The Ever Expanding History of the Front Load Refuse Truck
By Zachary Geroux
and Eric Voytko
The American industrial machine went into overdrive during World War II, with the entire country dedicated to producing new technologies and weapons for the war effort. When the conflict ended, that same tenacity continued, and the economy saw a strong growth that was not expected by many skeptics, who had feared another Depression. Many industries grew by leaps and bounds, experiencing a technological boom, which resulted in many of the products we still use to this day. Refuse haulers and body manufacturers saw the need for a better way to contain and streamline collection methods, especially in bigger cities where populations were ever-expanding, and where public health was a growing concern. Pre-war technology had already brought forth the bucket-type rear loaders, and even the first primitive packer-type bodies. These offered a cleaner solution than open-type dump bodies, and had started to gain favor with haulers, but still required a multi-man crew to hand-load the refuse. Even though Dempster Brothers had developed a revolutionary containerized method of refuse collection in 1937, it was a short-haul system; the 'Dumpster' refuse containers could only be carried one at a time to the disposal point. In this regard, the early Dempster system may actually be seen as the forerunner to the contemporary Roll-Off truck.
Though not a self-loading refuse truck, the Dempster Dumpster pioneered the principle of detachable containers, which could be used
to store refuse on site for later collection. When containers were later combined with the efficiency of a self-loading compactor truck,
the modern front loader was born. Shown here is a Dempster hoist truck and six-yard refuse container from the early 1940s
Self-loading garbage bodies like the ATIA (left) and Colecto (right) introduced basic features that would lead to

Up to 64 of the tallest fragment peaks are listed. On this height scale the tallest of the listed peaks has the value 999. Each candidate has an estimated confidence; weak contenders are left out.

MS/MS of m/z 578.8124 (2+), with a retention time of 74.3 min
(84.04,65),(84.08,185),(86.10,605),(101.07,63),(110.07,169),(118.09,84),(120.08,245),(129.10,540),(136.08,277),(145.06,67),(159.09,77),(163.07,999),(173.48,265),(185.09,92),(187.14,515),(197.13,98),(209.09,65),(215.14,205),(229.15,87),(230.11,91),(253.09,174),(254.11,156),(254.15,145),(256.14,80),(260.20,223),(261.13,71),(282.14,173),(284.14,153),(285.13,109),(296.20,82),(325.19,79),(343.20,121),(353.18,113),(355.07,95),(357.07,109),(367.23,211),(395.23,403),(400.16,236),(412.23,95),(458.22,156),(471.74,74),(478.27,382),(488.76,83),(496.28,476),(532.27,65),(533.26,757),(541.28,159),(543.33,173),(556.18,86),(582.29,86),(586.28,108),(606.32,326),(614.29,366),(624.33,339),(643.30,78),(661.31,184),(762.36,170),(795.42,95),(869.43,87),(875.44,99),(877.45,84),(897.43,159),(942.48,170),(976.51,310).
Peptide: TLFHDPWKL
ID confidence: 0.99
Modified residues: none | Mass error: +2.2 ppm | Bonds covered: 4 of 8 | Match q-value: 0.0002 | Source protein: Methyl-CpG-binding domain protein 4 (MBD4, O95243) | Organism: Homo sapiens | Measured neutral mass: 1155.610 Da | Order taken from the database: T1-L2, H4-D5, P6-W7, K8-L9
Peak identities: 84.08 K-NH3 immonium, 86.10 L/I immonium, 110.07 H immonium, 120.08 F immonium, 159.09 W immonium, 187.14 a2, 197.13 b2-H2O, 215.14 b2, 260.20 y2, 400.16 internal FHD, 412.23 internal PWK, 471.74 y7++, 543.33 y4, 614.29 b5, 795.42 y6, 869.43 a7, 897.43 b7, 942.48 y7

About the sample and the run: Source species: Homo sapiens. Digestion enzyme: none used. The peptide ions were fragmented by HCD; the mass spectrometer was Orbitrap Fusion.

front loaders of the future: the loading trough and power-operated lift arms
1945 truck loader attachment made by Western Industrial Products of Los Angeles was attached to a standard dump truck
Hoist cylinders mounted under the body actuated rigid lift arms
Holmes would soon lend their loader-arm technology to Dempster, and continued production of their attachment through the end of the decade. During the 1960s, Holmes concentrated on their well-known line of vocational equipment for vehicle towing and recovery, and seems to have discontinued their loaders altogether. Brisson Brothers Machine eventually adopted the "Lodal" name as its corporate identity, and would go on to become a full-time builder of refuse equipment, still operating out of Michigan to this day.
The Holmes-Owen Loader was introduced in 1951 as a general-purpose municipal workhorse,
with its unique articulated arm (hinged at the mid-point) that was operated by two sets of hydraulic rams.
It undoubtedly inspired the first generation of dedicated front load refuse trucks built between 1952-1956
Brisson Brothers Machine Works supplied this Lodal loader to Marysville, Michigan in 1952.
This was a technically an attachment, using rigid lift arms powered by parallel-mounted hydraulic cylinders
Its primary duty was garbage collection, but the versatile unit could load virtually anything, including snow.
© 2012 Zachary Geroux and Eric Voytko
All Rights Reserved
Logos shown are the trademarks of respective manufacturers
Photos from factory brochures/trade advertisements except as noted